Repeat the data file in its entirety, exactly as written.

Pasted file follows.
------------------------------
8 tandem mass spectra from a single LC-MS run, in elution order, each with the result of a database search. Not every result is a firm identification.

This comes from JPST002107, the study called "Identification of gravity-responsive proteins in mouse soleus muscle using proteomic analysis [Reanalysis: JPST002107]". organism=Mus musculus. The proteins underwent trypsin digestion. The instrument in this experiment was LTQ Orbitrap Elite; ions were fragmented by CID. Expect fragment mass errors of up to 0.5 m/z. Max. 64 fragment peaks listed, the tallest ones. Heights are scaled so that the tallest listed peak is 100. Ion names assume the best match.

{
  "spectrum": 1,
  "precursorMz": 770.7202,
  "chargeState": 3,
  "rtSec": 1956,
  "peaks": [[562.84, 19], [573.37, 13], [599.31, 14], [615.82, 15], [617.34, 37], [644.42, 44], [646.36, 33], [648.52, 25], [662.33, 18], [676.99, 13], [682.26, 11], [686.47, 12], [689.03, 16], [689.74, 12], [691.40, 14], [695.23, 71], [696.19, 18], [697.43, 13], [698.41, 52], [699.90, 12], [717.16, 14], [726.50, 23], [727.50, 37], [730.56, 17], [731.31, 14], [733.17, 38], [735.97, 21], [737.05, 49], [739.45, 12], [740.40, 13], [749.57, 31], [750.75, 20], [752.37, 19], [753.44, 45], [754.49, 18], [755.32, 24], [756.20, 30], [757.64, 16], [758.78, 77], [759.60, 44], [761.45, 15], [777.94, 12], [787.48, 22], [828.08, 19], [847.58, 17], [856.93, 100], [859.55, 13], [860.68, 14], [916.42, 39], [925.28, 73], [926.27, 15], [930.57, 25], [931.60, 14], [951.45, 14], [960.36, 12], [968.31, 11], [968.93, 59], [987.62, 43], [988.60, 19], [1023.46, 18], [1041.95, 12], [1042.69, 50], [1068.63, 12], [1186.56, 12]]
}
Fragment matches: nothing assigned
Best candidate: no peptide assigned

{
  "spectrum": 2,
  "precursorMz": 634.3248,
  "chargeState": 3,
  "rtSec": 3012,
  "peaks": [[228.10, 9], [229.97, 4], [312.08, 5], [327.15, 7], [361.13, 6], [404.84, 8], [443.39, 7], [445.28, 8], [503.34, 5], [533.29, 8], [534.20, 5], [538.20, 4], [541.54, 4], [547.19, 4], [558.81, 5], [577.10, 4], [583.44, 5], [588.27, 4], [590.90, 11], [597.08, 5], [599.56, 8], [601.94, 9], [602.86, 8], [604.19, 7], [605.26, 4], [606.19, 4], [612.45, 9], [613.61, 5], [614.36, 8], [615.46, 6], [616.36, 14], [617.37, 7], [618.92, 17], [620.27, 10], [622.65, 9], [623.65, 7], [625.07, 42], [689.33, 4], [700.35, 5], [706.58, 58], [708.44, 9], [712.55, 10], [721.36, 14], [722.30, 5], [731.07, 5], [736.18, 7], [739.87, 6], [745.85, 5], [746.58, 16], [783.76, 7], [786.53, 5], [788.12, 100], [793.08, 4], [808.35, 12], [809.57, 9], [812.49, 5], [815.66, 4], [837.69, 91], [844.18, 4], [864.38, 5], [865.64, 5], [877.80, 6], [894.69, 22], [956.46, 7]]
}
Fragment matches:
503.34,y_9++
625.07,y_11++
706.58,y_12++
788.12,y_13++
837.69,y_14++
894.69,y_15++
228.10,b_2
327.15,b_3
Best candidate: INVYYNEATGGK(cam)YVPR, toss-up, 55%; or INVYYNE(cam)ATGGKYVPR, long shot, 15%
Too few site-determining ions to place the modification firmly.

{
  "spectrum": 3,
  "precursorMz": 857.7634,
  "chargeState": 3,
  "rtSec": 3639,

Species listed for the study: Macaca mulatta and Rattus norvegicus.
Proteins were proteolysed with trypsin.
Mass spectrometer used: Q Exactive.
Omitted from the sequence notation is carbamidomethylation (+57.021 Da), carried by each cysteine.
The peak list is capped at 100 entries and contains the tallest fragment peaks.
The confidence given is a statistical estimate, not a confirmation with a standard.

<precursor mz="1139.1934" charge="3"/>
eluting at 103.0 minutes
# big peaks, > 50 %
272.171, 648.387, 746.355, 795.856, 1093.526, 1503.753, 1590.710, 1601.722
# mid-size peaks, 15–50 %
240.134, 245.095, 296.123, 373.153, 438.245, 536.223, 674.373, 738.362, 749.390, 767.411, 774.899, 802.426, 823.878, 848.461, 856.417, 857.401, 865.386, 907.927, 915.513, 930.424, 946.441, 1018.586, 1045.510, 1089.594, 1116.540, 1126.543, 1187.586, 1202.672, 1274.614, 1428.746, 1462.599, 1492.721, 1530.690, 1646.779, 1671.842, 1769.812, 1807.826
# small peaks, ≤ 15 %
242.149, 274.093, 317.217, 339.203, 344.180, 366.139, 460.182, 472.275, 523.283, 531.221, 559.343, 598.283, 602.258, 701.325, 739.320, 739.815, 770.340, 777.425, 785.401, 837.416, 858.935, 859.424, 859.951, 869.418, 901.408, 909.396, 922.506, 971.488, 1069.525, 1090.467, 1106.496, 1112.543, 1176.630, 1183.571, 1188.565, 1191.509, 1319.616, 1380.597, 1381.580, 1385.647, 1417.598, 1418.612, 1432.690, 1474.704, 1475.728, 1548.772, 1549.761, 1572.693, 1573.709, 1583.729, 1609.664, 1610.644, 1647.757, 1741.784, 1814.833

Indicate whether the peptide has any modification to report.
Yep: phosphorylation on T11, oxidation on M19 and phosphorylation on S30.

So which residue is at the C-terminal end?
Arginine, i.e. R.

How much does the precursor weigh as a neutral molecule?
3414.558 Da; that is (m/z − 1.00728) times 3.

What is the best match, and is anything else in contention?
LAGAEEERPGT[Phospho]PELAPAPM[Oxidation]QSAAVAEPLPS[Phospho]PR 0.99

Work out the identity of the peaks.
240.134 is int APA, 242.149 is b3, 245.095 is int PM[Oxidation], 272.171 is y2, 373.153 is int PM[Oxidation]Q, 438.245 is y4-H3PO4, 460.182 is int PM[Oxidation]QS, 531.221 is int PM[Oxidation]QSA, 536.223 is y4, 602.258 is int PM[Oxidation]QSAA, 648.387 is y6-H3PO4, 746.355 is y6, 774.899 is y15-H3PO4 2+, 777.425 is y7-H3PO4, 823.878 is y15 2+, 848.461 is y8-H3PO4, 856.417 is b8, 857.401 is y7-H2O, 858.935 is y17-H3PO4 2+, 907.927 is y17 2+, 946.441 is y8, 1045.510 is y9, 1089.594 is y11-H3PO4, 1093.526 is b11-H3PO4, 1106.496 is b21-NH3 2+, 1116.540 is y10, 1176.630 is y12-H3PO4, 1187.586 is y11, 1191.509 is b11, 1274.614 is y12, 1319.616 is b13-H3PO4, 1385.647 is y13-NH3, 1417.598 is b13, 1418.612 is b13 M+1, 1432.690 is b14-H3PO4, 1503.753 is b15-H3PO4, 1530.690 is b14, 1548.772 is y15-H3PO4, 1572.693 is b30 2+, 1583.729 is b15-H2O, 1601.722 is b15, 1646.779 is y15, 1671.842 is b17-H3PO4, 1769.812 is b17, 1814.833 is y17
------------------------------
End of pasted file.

8 tandem mass spectra from a single LC-MS run, in elution order, each with the result of a database search. Not every result is a firm identification.

This comes from JPST002107, the study called "Identification of gravity-responsive proteins in mouse soleus muscle using proteomic analysis [Reanalysis: JPST002107]". organism=Mus musculus. The proteins underwent trypsin digestion. The instrument in this experiment was LTQ Orbitrap Elite; ions were fragmented by CID. Expect fragment mass errors of up to 0.5 m/z. Max. 64 fragment peaks listed, the tallest ones. Heights are scaled so that the tallest listed peak is 100. Ion names assume the best match.

{
  "spectrum": 1,
  "precursorMz": 770.7202,
  "chargeState": 3,
  "rtSec": 1956,
  "peaks": [[562.84, 19], [573.37, 13], [599.31, 14], [615.82, 15], [617.34, 37], [644.42, 44], [646.36, 33], [648.52, 25], [662.33, 18], [676.99, 13], [682.26, 11], [686.47, 12], [689.03, 16], [689.74, 12], [691.40, 14], [695.23, 71], [696.19, 18], [697.43, 13], [698.41, 52], [699.90, 12], [717.16, 14], [726.50, 23], [727.50, 37], [730.56, 17], [731.31, 14], [733.17, 38], [735.97, 21], [737.05, 49], [739.45, 12], [740.40, 13], [749.57, 31], [750.75, 20], [752.37, 19], [753.44, 45], [754.49, 18], [755.32, 24], [756.20, 30], [757.64, 16], [758.78, 77], [759.60, 44], [761.45, 15], [777.94, 12], [787.48, 22], [828.08, 19], [847.58, 17], [856.93, 100], [859.55, 13], [860.68, 14], [916.42, 39], [925.28, 73], [926.27, 15], [930.57, 25], [931.60, 14], [951.45, 14], [960.36, 12], [968.31, 11], [968.93, 59], [987.62, 43], [988.60, 19], [1023.46, 18], [1041.95, 12], [1042.69, 50], [1068.63, 12], [1186.56, 12]]
}
Fragment matches: nothing assigned
Best candidate: no peptide assigned

{
  "spectrum": 2,
  "precursorMz": 634.3248,
  "chargeState": 3,
  "rtSec": 3012,
  "peaks": [[228.10, 9], [229.97, 4], [312.08, 5], [327.15, 7], [361.13, 6], [404.84, 8], [443.39, 7], [445.28, 8], [503.34, 5], [533.29, 8], [534.20, 5], [538.20, 4], [541.54, 4], [547.19, 4], [558.81, 5], [577.10, 4], [583.44, 5], [588.27, 4], [590.90, 11], [597.08, 5], [599.56, 8], [601.94, 9], [602.86, 8], [604.19, 7], [605.26, 4], [606.19, 4], [612.45, 9], [613.61, 5], [614.36, 8], [615.46, 6], [616.36, 14], [617.37, 7], [618.92, 17], [620.27, 10], [622.65, 9], [623.65, 7], [625.07, 42], [689.33, 4], [700.35, 5], [706.58, 58], [708.44, 9], [712.55, 10], [721.36, 14], [722.30, 5], [731.07, 5], [736.18, 7], [739.87, 6], [745.85, 5], [746.58, 16], [783.76, 7], [786.53, 5], [788.12, 100], [793.08, 4], [808.35, 12], [809.57, 9], [812.49, 5], [815.66, 4], [837.69, 91], [844.18, 4], [864.38, 5], [865.64, 5], [877.80, 6], [894.69, 22], [956.46, 7]]
}
Fragment matches:
503.34,y_9++
625.07,y_11++
706.58,y_12++
788.12,y_13++
837.69,y_14++
894.69,y_15++
228.10,b_2
327.15,b_3
Best candidate: INVYYNEATGGK(cam)YVPR, toss-up, 55%; or INVYYNE(cam)ATGGKYVPR, long shot, 15%
Too few site-determining ions to place the modification firmly.

{
  "spectrum": 3,
  "precursorMz": 857.7634,
  "chargeState": 3,
  "rtSec": 3639,

Species listed for the study: Macaca mulatta and Rattus norvegicus.
Proteins were proteolysed with trypsin.
Mass spectrometer used: Q Exactive.
Omitted from the sequence notation is carbamidomethylation (+57.021 Da), carried by each cysteine.
The peak list is capped at 100 entries and contains the tallest fragment peaks.
The confidence given is a statistical estimate, not a confirmation with a standard.

<precursor mz="1139.1934" charge="3"/>
eluting at 103.0 minutes
# big peaks, > 50 %
272.171, 648.387, 746.355, 795.856, 1093.526, 1503.753, 1590.710, 1601.722
# mid-size peaks, 15–50 %
240.134, 245.095, 296.123, 373.153, 438.245, 536.223, 674.373, 738.362, 749.390, 767.411, 774.899, 802.426, 823.878, 848.461, 856.417, 857.401, 865.386, 907.927, 915.513, 930.424, 946.441, 1018.586, 1045.510, 1089.594, 1116.540, 1126.543, 1187.586, 1202.672, 1274.614, 1428.746, 1462.599, 1492.721, 1530.690, 1646.779, 1671.842, 1769.812, 1807.826
# small peaks, ≤ 15 %
242.149, 274.093, 317.217, 339.203, 344.180, 366.139, 460.182, 472.275, 523.283, 531.221, 559.343, 598.283, 602.258, 701.325, 739.320, 739.815, 770.340, 777.425, 785.401, 837.416, 858.935, 859.424, 859.951, 869.418, 901.408, 909.396, 922.506, 971.488, 1069.525, 1090.467, 1106.496, 1112.543, 1176.630, 1183.571, 1188.565, 1191.509, 1319.616, 1380.597, 1381.580, 1385.647, 1417.598, 1418.612, 1432.690, 1474.704, 1475.728, 1548.772, 1549.761, 1572.693, 1573.709, 1583.729, 1609.664, 1610.644, 1647.757, 1741.784, 1814.833

Indicate whether the peptide has any modification to report.
Yep: phosphorylation on T11, oxidation on M19 and phosphorylation on S30.

So which residue is at the C-terminal end?
Arginine, i.e. R.

How much does the precursor weigh as a neutral molecule?
3414.558 Da; that is (m/z − 1.00728) times 3.

What is the best match, and is anything else in contention?
LAGAEEERPGT[Phospho]PELAPAPM[Oxidation]QSAAVAEPLPS[Phospho]PR 0.99

Work out the identity of the peaks.
240.134 is int APA, 242.149 is b3, 245.095 is int PM[Oxidation], 272.171 is y2, 373.153 is int PM[Oxidation]Q, 438.245 is y4-H3PO4, 460.182 is int PM[Oxidation]QS, 531.221 is int PM[Oxidation]QSA, 536.223 is y4, 602.258 is int PM[Oxidation]QSAA, 648.387 is y6-H3PO4, 746.355 is y6, 774.899 is y15-H3PO4 2+, 777.425 is y7-H3PO4, 823.878 is y15 2+, 848.461 is y8-H3PO4, 856.417 is b8, 857.401 is y7-H2O, 858.935 is y17-H3PO4 2+, 907.927 is y17 2+, 946.441 is y8, 1045.510 is y9, 1089.594 is y11-H3PO4, 1093.526 is b11-H3PO4, 1106.496 is b21-NH3 2+, 1116.540 is y10, 1176.630 is y12-H3PO4, 1187.586 is y11, 1191.509 is b11, 1274.614 is y12, 1319.616 is b13-H3PO4, 1385.647 is y13-NH3, 1417.598 is b13, 1418.612 is b13 M+1, 1432.690 is b14-H3PO4, 1503.753 is b15-H3PO4, 1530.690 is b14, 1548.772 is y15-H3PO4, 1572.693 is b30 2+, 1583.729 is b15-H2O, 1601.722 is b15, 1646.779 is y15, 1671.842 is b17-H3PO4, 1769.812 is b17, 1814.833 is y17